Santee Cooper electric rates will rise sharply because of nuclear project

March 20, 2018


This article originally appeared in the Post & Courier on March 20, 2018.

Santee Cooper’s electric rates will rise sharply as the bills for its failed nuclear project come due, more than doubling the monthly payments its customers make into the unfinished reactors.

That’s the finding of a new study of Santee Cooper’s future rates by a conservative think tank — and the utility’s own estimates.

The new projections begin to clarify just how much Santee Cooper’s customers will pay for the scuttled V.C. Summer nuclear project. The utility’s rates trickle down to about a third of South Carolina’s electric users through the state’s cooperatives.

Already, Santee Cooper customers pay about $5 a month into the nuclear project, or 4.5 percent of their electric bills. Nuclear costs will be cooked into their rates for nearly four decades while the utility pays down its debt.

The question is, how much will their monthly bills rise?

Santee Cooper said Tuesday that it expects its electric rates to increase by another 7 percent to 8 percent as more debt comes due. Spokeswoman Mollie Gore described that estimate as the result of a “recent preliminary analysis.” That would be about $8 or $9 more per month.

The utility says it won’t increase electric rates until 2020 at the earliest.

The Moncks Corner-based power provider, which is owned by the state, released those figures in response to a study released Tuesday by a group that wants the government to sell it.

The Columbia-based Palmetto Promise Institute said earlier in the day that it expects Santee Cooper’s rates to increase by at least 11.7 percent because of the nuclear project. That works out to another $14 a month.

The group says that figure could go even higher depending on how Santee Cooper uses the nearly $900 million it received in a settlement with the nuclear project’s contractors. And it could go higher still if ratepayers take steps to use electricity because the utility’s debt would be spread across fewer electricity sales.

The diffuse structure makes it difficult to say exactly how much each electric user is paying into the nuclear project, but the researchers who wrote the Palmetto Promise study say rates will soar if co-ops’ ratepayers get out of their share.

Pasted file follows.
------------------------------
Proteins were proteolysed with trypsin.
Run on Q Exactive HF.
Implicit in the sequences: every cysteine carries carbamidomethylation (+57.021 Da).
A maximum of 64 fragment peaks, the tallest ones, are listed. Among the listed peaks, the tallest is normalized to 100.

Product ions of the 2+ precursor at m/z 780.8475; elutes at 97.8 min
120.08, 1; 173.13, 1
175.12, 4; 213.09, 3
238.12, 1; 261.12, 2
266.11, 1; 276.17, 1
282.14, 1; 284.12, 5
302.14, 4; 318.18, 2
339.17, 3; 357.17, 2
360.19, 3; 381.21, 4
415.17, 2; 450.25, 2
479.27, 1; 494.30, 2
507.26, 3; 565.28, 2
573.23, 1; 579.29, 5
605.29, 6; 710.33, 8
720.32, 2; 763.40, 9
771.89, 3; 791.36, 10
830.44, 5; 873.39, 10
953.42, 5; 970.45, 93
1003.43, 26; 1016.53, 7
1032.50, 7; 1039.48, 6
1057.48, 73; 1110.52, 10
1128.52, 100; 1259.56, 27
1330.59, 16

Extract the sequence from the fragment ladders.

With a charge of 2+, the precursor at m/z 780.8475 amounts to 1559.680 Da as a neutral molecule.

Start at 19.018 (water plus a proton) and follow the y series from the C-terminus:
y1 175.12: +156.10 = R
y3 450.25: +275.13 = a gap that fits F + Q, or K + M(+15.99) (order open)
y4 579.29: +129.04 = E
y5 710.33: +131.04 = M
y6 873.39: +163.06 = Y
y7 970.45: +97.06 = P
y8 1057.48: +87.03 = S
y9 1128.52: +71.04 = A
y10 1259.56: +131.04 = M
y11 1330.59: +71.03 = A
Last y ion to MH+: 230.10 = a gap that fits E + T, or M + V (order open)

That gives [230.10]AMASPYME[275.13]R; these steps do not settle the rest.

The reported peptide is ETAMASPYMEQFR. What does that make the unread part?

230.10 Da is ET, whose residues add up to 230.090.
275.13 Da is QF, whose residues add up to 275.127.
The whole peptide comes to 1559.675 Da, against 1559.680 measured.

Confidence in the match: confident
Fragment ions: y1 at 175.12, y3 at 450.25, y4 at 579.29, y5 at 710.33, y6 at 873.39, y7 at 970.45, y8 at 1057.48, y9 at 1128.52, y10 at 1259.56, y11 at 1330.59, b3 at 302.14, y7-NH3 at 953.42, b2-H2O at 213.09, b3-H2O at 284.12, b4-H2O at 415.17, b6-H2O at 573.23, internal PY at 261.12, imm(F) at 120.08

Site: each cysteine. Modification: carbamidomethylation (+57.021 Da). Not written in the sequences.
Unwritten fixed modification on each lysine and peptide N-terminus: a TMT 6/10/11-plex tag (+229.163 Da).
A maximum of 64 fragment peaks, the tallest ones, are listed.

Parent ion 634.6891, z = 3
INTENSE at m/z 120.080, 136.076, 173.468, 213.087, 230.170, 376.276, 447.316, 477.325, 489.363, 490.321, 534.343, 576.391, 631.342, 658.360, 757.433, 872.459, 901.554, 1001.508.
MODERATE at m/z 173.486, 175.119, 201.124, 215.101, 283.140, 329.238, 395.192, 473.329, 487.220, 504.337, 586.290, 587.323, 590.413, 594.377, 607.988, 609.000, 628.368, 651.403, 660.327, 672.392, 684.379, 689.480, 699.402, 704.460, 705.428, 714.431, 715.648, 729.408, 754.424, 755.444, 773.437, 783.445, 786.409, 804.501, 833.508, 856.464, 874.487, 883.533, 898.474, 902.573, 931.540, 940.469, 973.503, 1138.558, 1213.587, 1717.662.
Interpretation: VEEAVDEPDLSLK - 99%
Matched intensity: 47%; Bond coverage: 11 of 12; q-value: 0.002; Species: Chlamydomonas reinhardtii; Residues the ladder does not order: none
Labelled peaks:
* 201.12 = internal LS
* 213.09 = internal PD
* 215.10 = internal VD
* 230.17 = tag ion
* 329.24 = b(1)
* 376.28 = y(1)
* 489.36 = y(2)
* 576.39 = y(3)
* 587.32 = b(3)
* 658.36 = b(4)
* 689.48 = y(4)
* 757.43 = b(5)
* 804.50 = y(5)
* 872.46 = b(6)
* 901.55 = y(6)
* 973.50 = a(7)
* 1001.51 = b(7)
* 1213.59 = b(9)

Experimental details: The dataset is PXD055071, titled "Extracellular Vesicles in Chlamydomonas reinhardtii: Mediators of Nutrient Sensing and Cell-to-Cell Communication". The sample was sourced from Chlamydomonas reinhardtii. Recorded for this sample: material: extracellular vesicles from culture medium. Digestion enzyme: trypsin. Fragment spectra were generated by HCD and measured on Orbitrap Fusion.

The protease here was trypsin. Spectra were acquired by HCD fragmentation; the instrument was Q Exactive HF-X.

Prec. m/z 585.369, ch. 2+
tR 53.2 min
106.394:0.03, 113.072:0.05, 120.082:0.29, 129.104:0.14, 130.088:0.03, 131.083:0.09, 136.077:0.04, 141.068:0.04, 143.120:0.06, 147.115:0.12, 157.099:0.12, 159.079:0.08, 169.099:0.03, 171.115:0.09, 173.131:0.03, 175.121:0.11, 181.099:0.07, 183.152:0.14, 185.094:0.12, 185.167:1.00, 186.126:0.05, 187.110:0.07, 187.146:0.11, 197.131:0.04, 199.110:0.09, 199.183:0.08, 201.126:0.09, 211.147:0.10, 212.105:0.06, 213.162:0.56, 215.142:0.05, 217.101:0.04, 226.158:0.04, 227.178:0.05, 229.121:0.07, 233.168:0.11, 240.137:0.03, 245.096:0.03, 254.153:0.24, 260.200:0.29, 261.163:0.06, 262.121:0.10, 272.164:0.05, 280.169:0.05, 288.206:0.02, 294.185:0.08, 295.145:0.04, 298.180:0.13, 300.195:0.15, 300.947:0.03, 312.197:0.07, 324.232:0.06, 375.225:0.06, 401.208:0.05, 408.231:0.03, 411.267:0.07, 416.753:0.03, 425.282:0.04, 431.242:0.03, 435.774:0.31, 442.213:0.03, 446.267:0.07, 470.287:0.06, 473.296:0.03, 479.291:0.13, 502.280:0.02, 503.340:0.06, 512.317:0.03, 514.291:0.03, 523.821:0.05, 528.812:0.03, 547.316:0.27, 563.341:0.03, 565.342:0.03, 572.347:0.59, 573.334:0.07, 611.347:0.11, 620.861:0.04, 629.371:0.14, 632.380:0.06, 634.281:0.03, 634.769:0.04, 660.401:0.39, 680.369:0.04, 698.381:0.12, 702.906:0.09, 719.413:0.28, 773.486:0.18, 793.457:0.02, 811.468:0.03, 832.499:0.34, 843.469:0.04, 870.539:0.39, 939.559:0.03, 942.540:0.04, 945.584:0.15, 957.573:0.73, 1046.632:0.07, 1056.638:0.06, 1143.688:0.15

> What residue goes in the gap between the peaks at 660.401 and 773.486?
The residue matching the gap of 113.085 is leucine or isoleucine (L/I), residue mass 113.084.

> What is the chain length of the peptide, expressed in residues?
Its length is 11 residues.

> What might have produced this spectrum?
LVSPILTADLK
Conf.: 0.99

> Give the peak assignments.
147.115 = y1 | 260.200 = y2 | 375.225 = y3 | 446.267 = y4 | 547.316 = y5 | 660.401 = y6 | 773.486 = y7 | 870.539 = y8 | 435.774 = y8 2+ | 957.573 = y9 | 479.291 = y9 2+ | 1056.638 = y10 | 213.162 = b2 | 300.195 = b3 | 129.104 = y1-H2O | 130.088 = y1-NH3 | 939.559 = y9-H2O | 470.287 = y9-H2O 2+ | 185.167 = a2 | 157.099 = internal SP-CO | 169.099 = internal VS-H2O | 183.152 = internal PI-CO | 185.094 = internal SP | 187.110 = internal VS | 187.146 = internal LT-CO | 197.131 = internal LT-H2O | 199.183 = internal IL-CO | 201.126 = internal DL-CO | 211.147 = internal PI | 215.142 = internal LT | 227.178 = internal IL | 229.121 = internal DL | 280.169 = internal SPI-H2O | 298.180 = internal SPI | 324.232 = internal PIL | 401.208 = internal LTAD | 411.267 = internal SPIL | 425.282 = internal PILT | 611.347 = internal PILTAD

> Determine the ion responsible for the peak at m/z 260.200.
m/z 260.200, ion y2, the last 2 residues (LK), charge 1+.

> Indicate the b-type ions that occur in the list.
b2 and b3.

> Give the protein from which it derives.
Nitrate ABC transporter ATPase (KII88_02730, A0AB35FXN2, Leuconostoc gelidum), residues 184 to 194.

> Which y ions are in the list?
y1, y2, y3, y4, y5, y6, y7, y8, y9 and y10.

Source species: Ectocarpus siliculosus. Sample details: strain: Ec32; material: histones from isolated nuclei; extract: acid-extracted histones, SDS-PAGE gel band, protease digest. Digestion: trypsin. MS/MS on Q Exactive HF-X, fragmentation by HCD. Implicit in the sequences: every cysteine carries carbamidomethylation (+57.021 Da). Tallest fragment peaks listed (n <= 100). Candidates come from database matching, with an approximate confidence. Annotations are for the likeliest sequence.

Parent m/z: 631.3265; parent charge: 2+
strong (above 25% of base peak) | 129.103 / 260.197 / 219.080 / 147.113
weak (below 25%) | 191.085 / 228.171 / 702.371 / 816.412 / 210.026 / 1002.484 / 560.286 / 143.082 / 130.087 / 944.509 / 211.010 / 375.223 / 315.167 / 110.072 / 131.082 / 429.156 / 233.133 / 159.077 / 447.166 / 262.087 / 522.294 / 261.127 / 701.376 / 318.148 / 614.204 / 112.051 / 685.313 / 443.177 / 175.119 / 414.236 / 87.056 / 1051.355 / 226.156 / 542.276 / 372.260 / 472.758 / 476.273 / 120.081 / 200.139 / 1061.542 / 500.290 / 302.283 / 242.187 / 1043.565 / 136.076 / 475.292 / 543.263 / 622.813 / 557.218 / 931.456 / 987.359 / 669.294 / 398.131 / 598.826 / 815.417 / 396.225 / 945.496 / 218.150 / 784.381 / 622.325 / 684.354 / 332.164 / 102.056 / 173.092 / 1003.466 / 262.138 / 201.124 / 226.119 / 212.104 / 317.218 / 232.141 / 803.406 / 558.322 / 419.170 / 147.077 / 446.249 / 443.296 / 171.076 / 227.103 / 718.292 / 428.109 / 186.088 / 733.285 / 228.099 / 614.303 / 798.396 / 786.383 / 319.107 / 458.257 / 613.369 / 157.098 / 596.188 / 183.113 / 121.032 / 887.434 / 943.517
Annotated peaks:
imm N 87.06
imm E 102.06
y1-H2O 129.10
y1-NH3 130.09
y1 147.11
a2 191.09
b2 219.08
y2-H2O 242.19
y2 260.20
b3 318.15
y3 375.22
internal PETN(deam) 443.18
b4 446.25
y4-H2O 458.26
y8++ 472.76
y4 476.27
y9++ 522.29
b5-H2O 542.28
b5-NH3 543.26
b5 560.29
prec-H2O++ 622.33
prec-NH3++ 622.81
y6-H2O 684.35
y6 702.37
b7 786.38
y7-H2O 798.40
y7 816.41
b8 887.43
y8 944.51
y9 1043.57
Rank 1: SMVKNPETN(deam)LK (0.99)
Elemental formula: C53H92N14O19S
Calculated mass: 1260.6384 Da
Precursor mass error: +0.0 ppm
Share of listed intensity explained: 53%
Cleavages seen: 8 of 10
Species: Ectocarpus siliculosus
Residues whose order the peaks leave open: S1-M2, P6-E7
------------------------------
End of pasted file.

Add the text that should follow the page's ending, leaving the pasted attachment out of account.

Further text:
“If they don’t, they can get really high, really fast,” said Katie Player, a Furman University economist who co-wrote the study.

The co-ops moved last month to sue Santee Cooper, saying they should not have to pay for the reactors since they’re not producing power.

Palmetto Promise, which was founded by former U.S. Sen. Jim DeMint, says its estimates offer new evidence that the power company should be sold to a private-sector buyer. Oran Smith, the group’s senior fellow, described the nuclear charges as “nearly criminal” and “harmful to real people at the meter.”

The outrage over rates tied to the nuclear reactors has boiled over since the construction project was called off last July. Santee Cooper and its partner, South Carolina Electric & Gas, spent $9 billion before walking away.

Much of the focus so far has centered on Cayce-based SCE&G, an investor-owned utility. The company charges its ratepayers about $27 a month for the nuclear project, or 18 percent of bills.

The emphasis on SCE&G’s rates is owed partly to its structure, which gives it more wiggle room. Lawmakers have called for SCE&G to slim its profit margin, for instance, or cut off its quarterly dividend payments to investors in an effort to reduce the cost to customers.

Santee Cooper doesn’t have those options.

The utility is undertaking some cost-cutting measures to stave off a rate increase, but it can’t swallow the debt altogether because it doesn’t have shareholders or a profit margin. Palmetto Promise went so far as to call for the utility to file for bankruptcy to reduce its financial obligations.

Santee Cooper says it has some of the lowest electric rates in South Carolina in spite of the nuclear project, but the reactors will be embedded in its rates for decades. The last of the nuclear debt won’t come off its books until 2056.